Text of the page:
6.0 Using security features

You are not required to use any of Legion's security options. We realize that not all systems will benefit from our security and we have therefore designed Legion to run with or without security. However, you must decide whether or not to enable Legion security when you first start your new system: legion_init_security (the command-line tool that starts the security mode) will not run correctly if you have added new hosts, started new classes, or created new users. If you do not run this command, you will still be able to run the system normally, but none of your processes will be protected.

If you are running a multi-architecture system, you will need to register other implementations for the AuthenticationObject (an implementation for your current architecture is automatically created when the system is first initialized). Use the following command on each different architecture:

$ legion_create_implementation \ $LEGION/bin/$LEGION_ARCH/AuthenticationObject \
$LEGION_ARCH -c /class/AuthenticationObjectClass

If you choose to enable the security features (see Choose your security setting), you must run legion_init_security immediately after you have started a new system and you must log in as admin.

6.1 Creating new users

Please note that you must be logged in as admin in order to create new users in a security-enabled system.

You can now add users to your system, by creating user ids. A user id is an entry in context space that represents an AuthenticationObject. It is also used to signify ownership of all objects that a logged in user creates. Create user ids with the legion_create_user command.

$ legion_create_user user_name

The legion_create_user command is actually a simple wrapper around the legion_create_user_object command. The full command gives more control in creating AuthenticationObjects; execute it without arguments for a summary of its options.

Please allow about five minutes for the new user to propagate in your system after creating a user id. If you try to log in too early you will get security errors when you try to create objects.

You must also assign a password (this can be changed later: see Changing user passwords). A new user id is automatically given a new context in /home. If you create user id nemo, for example, a corresponding nemo context is created in /home.

$ legion_create_user nemo
New Legion password: xxxx 
Retype password: xxxx
1.3622a3eb.6b000000.03000000.000001fc...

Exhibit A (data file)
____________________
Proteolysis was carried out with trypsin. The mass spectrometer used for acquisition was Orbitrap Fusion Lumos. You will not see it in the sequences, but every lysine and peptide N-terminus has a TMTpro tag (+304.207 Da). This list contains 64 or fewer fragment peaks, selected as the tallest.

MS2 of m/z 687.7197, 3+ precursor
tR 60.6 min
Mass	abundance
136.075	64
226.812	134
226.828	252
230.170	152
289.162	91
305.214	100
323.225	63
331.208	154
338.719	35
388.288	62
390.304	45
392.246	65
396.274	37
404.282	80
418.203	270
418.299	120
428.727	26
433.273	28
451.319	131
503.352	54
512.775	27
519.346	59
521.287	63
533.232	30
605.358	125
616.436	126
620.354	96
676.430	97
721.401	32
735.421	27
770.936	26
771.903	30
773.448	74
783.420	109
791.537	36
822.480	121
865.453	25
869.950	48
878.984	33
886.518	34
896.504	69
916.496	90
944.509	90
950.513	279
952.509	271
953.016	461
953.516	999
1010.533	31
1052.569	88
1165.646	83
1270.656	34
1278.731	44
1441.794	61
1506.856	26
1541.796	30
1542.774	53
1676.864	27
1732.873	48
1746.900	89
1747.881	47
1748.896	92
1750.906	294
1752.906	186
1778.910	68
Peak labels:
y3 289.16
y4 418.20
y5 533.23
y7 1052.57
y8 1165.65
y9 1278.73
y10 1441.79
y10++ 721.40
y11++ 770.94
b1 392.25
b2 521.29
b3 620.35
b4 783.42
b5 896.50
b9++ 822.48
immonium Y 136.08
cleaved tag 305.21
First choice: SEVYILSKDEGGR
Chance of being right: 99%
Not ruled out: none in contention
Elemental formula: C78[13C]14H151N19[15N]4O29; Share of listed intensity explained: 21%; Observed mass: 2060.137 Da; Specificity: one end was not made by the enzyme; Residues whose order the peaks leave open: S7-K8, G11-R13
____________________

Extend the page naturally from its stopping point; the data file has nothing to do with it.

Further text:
Creating a Home context: /home/nemo
Creating context "nemo" in parent "/home".
New context LOID = "1.3622a3eb.05.11000000.000001fc..."
Changing ACLs on /home/nemo
$

Log in with legion_login plus the context path of the user object and password:

$ legion_login /users/user_name
Password:xxxx
$

On a successful login, a new shell is created. You must then move to your /home/user_name context with the legion_set_context command immediately after logging in*:

$ legion_set_context /home/user_name

While all users can "read" (i.e., look at and move to) all of the new context space, non-admin users can "write" (i.e., create new context objects) only in the /home, /etc, /tmp, /mpi, and /pvm contexts. Only admin can "write" in the all parts of context space (Figure 5). Log out is achieved by exiting the shell.

Figure 5Context space accessin a secure Legion system

The legion_change_permissions command can be used to alter "read," "write," and "execute" object permissions so that other users can use those objects. Please see About object permissions in the Basic User Manual or legion_change_permissions in the Reference Manual for discussion of this command.

6.2 Changing user passwords

A password can be changed with legion_passwd. Note that the context path or LOID of the user must be supplied as an argument:

$ legion_passwd /users/user_name

Either admin or the user can change the user's password.

6.2.1 More about legion_login

Like Unix rsh, legion_login can also execute a specific command rather than create a new interactive shell. For example, you can use legion_login to execute legion_cat on object bob:

$ legion_login /users/nemo -e legion_ping -c /home/nemo/bob
Password: xxxx
Bob's here.
$

With security enabled, nobody else can cat object bob except nemo. If nemo tries to cat bob while not logged in, he'll get something like this:

$ legion_cat /home/nemo/bob

Legion ExoEvent Caught:
Type        : "Exception:Security:MayI"
Description : "Security fault, MayI failed"
Source Loid : 1.3622a3eb.06.9bb12a36.000001fc...
Destination Loid : 1.3622a3eb.66000000.0400...
Function Id : _i_16exportsInterface_21LegionObjectInterface_V
$